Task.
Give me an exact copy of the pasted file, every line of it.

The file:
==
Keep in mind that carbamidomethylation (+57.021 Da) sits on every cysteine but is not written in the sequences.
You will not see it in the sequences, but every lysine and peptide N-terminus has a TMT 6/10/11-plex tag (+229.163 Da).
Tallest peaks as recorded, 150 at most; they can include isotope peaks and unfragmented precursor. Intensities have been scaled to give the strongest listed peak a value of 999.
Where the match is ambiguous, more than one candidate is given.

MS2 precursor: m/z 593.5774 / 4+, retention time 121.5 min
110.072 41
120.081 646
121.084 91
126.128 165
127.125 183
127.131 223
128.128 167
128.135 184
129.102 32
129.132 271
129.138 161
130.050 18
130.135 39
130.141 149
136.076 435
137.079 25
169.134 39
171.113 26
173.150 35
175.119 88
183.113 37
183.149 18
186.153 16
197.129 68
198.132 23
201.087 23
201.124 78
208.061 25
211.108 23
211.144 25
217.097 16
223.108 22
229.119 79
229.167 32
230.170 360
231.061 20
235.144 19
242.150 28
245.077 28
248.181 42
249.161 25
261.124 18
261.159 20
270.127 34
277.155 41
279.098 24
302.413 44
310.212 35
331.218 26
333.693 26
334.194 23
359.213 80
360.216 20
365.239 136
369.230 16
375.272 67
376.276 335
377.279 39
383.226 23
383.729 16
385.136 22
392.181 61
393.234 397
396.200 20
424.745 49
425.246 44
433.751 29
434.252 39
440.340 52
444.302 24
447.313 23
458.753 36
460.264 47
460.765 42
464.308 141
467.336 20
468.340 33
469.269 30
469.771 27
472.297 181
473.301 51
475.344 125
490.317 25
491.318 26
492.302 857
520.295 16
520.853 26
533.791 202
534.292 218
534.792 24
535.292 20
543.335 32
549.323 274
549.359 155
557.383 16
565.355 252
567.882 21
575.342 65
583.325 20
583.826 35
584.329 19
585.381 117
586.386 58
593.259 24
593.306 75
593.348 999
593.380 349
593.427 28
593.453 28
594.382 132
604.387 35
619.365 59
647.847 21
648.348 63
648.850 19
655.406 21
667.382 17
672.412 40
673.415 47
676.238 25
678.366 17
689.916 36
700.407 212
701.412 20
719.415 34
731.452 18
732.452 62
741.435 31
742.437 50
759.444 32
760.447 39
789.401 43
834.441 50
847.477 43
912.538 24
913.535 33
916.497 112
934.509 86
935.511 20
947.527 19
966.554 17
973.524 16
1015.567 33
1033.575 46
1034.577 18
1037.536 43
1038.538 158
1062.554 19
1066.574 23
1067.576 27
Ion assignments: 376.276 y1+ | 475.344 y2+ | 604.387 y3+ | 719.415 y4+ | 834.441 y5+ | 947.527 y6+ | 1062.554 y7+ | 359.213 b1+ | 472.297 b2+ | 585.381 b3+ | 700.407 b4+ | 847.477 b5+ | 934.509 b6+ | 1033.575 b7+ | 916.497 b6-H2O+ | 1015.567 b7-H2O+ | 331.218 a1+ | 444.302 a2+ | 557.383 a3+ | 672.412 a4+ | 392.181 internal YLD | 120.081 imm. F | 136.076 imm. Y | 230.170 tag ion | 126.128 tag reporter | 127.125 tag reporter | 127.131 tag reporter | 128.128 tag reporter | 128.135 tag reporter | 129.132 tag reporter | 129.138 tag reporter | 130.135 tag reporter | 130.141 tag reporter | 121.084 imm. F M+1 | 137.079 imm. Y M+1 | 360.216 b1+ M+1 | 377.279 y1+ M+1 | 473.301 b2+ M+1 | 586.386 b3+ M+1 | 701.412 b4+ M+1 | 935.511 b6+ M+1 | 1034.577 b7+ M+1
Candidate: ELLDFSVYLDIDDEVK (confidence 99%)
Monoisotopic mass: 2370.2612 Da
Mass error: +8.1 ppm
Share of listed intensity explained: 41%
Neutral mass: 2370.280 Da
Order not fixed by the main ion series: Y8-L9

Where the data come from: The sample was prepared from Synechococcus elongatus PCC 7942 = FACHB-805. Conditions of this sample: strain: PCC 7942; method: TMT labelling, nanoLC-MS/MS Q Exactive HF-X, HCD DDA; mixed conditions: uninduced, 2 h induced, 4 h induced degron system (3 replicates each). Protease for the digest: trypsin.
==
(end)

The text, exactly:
Keep in mind that carbamidomethylation (+57.021 Da) sits on every cysteine but is not written in the sequences.
You will not see it in the sequences, but every lysine and peptide N-terminus has a TMT 6/10/11-plex tag (+229.163 Da).
Tallest peaks as recorded, 150 at most; they can include isotope peaks and unfragmented precursor. Intensities have been scaled to give the strongest listed peak a value of 999.
Where the match is ambiguous, more than one candidate is given.

MS2 precursor: m/z 593.5774 / 4+, retention time 121.5 min
110.072 41
120.081 646
121.084 91
126.128 165
127.125 183
127.131 223
128.128 167
128.135 184
129.102 32
129.132 271
129.138 161
130.050 18
130.135 39
130.141 149
136.076 435
137.079 25
169.134 39
171.113 26
173.150 35
175.119 88
183.113 37
183.149 18
186.153 16
197.129 68
198.132 23
201.087 23
201.124 78
208.061 25
211.108 23
211.144 25
217.097 16
223.108 22
229.119 79
229.167 32
230.170 360
231.061 20
235.144 19
242.150 28
245.077 28
248.181 42
249.161 25
261.124 18
261.159 20
270.127 34
277.155 41
279.098 24
302.413 44
310.212 35
331.218 26
333.693 26
334.194 23
359.213 80
360.216 20
365.239 136
369.230 16
375.272 67
376.276 335
377.279 39
383.226 23
383.729 16
385.136 22
392.181 61
393.234 397
396.200 20
424.745 49
425.246 44
433.751 29
434.252 39
440.340 52
444.302 24
447.313 23
458.753 36
460.264 47
460.765 42
464.308 141
467.336 20
468.340 33
469.269 30
469.771 27
472.297 181
473.301 51
475.344 125
490.317 25
491.318 26
492.302 857
520.295 16
520.853 26
533.791 202
534.292 218
534.792 24
535.292 20
543.335 32
549.323 274
549.359 155
557.383 16
565.355 252
567.882 21
575.342 65
583.325 20
583.826 35
584.329 19
585.381 117
586.386 58
593.259 24
593.306 75
593.348 999
593.380 349
593.427 28
593.453 28
594.382 132
604.387 35
619.365 59
647.847 21
648.348 63
648.850 19
655.406 21
667.382 17
672.412 40
673.415 47
676.238 25
678.366 17
689.916 36
700.407 212
701.412 20
719.415 34
731.452 18
732.452 62
741.435 31
742.437 50
759.444 32
760.447 39
789.401 43
834.441 50
847.477 43
912.538 24
913.535 33
916.497 112
934.509 86
935.511 20
947.527 19
966.554 17
973.524 16
1015.567 33
1033.575 46
1034.577 18
1037.536 43
1038.538 158
1062.554 19
1066.574 23
1067.576 27
Ion assignments: 376.276 y1+ | 475.344 y2+ | 604.387 y3+ | 719.415 y4+ | 834.441 y5+ | 947.527 y6+ | 1062.554 y7+ | 359.213 b1+ | 472.297 b2+ | 585.381 b3+ | 700.407 b4+ | 847.477 b5+ | 934.509 b6+ | 1033.575 b7+ | 916.497 b6-H2O+ | 1015.567 b7-H2O+ | 331.218 a1+ | 444.302 a2+ | 557.383 a3+ | 672.412 a4+ | 392.181 internal YLD | 120.081 imm. F | 136.076 imm. Y | 230.170 tag ion | 126.128 tag reporter | 127.125 tag reporter | 127.131 tag reporter | 128.128 tag reporter | 128.135 tag reporter | 129.132 tag reporter | 129.138 tag reporter | 130.135 tag reporter | 130.141 tag reporter | 121.084 imm. F M+1 | 137.079 imm. Y M+1 | 360.216 b1+ M+1 | 377.279 y1+ M+1 | 473.301 b2+ M+1 | 586.386 b3+ M+1 | 701.412 b4+ M+1 | 935.511 b6+ M+1 | 1034.577 b7+ M+1
Candidate: ELLDFSVYLDIDDEVK (confidence 99%)
Monoisotopic mass: 2370.2612 Da
Mass error: +8.1 ppm
Share of listed intensity explained: 41%
Neutral mass: 2370.280 Da
Order not fixed by the main ion series: Y8-L9

Where the data come from: The sample was prepared from Synechococcus elongatus PCC 7942 = FACHB-805. Conditions of this sample: strain: PCC 7942; method: TMT labelling, nanoLC-MS/MS Q Exactive HF-X, HCD DDA; mixed conditions: uninduced, 2 h induced, 4 h induced degron system (3 replicates each). Protease for the digest: trypsin.